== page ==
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Notation: $k$ is an algebraically closed field. By a variety I mean a separated ringed space $(X,O_X)$ that is locally isomorphic to $(Z,\mathcal O_Z)$ where $Z\subseteq\mathbb A^n_k$ is a closed Zariski subset and $\mathcal O_U$ is the structural sheaf of regular functions.


Let $(X,\mathcal O_X)$ be an irreducible variety; I've found two definitions for a prime divisor of $X$:

  1. It is a closed irreducible subvariety $Y$ of codimension $1$.
  2. It is an irreducible subvariety $Y$ of codimension $1$.

Which of them do you prefer? why?

Thanks in advance.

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    $\begingroup$ Where have you seen the definition of prime divisor without it being required to be closed? $\endgroup$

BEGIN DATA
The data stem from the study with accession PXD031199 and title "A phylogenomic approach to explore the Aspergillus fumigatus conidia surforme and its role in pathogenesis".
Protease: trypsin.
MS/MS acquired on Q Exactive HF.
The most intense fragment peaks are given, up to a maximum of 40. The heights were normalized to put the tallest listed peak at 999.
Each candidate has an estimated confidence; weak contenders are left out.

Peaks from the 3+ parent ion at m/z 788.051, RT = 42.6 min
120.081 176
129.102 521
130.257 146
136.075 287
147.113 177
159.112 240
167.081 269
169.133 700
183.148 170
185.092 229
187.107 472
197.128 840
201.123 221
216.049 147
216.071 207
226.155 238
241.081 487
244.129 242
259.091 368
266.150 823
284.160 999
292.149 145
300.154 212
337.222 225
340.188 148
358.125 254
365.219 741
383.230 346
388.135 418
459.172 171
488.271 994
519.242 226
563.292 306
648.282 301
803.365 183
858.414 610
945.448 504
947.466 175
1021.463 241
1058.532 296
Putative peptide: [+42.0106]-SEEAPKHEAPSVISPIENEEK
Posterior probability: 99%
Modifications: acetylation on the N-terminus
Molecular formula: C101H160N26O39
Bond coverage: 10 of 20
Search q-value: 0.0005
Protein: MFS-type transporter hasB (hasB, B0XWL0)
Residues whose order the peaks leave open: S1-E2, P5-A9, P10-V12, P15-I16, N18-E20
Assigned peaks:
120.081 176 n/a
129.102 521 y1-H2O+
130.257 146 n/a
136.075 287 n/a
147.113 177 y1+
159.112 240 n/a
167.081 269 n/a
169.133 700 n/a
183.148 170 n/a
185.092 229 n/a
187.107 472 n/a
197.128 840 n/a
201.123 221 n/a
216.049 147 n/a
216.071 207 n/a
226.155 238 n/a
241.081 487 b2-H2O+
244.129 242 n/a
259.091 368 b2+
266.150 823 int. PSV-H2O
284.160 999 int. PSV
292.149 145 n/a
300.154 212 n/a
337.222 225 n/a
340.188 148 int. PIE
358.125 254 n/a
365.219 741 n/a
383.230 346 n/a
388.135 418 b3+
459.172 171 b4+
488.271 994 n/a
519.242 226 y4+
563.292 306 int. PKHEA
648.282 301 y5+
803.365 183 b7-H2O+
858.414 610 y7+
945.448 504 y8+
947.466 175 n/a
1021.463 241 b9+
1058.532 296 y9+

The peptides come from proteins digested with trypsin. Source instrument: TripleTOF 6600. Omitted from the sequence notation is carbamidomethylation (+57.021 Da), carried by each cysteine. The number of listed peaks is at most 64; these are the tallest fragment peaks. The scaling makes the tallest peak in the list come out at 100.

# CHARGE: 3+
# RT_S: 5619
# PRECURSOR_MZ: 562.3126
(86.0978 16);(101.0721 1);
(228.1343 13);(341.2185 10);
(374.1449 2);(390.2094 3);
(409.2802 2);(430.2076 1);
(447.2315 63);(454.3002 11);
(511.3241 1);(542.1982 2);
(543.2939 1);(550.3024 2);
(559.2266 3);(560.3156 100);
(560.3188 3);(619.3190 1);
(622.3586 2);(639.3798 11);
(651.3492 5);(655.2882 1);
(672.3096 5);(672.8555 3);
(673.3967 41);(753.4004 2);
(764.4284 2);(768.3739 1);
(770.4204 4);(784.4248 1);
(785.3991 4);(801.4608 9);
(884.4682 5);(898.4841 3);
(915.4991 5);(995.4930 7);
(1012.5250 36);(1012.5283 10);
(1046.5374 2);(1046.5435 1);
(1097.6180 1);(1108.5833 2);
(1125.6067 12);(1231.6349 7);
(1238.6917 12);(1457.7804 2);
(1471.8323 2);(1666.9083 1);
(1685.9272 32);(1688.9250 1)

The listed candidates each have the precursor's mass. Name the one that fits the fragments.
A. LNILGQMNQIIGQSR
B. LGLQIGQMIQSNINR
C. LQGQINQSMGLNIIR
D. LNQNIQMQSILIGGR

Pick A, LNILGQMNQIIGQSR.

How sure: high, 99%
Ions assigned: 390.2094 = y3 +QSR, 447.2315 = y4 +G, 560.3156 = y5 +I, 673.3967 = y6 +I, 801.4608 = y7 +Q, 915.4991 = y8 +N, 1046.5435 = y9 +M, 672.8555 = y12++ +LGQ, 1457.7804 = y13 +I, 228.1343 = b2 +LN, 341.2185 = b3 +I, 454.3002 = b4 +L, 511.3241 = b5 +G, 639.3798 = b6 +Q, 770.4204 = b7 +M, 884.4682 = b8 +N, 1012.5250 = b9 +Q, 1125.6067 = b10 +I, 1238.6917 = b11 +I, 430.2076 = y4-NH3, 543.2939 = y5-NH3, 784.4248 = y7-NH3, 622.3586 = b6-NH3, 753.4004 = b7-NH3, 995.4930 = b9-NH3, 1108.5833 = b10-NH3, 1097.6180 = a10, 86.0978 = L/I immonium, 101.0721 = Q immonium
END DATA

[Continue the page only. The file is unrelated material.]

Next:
– rfauffar
    Nov 4, 2013 at 23:51
  • $\begingroup$ For example on Milne's notes at page 195, but also on wikipedia at the voice "Weil divisor". $\endgroup$
    – Dubious
    Nov 4, 2013 at 23:58
  • $\begingroup$ Sometimes subvarieties are defined to be closed. I've been to a course on complex manifolds where submanifolds were assumed closed... $\endgroup$
    – Zhen Lin
    Nov 5, 2013 at 0:30
  • $\begingroup$ I would think one would always want it to be closed. For example, you would like for a prime divisor on an affine scheme $\mbox{Spec}(A)$ to correspond to a prime ideal of $A$; for this you need it to be closed. $\endgroup$
    – rfauffar
    Nov 5, 2013 at 0:45

1 Answer 1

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Prime divisors are closed by definition. See any introduction to algebraic geometry. If some texts doesn't write "closed", this is probably included in the definition of a "subvariety".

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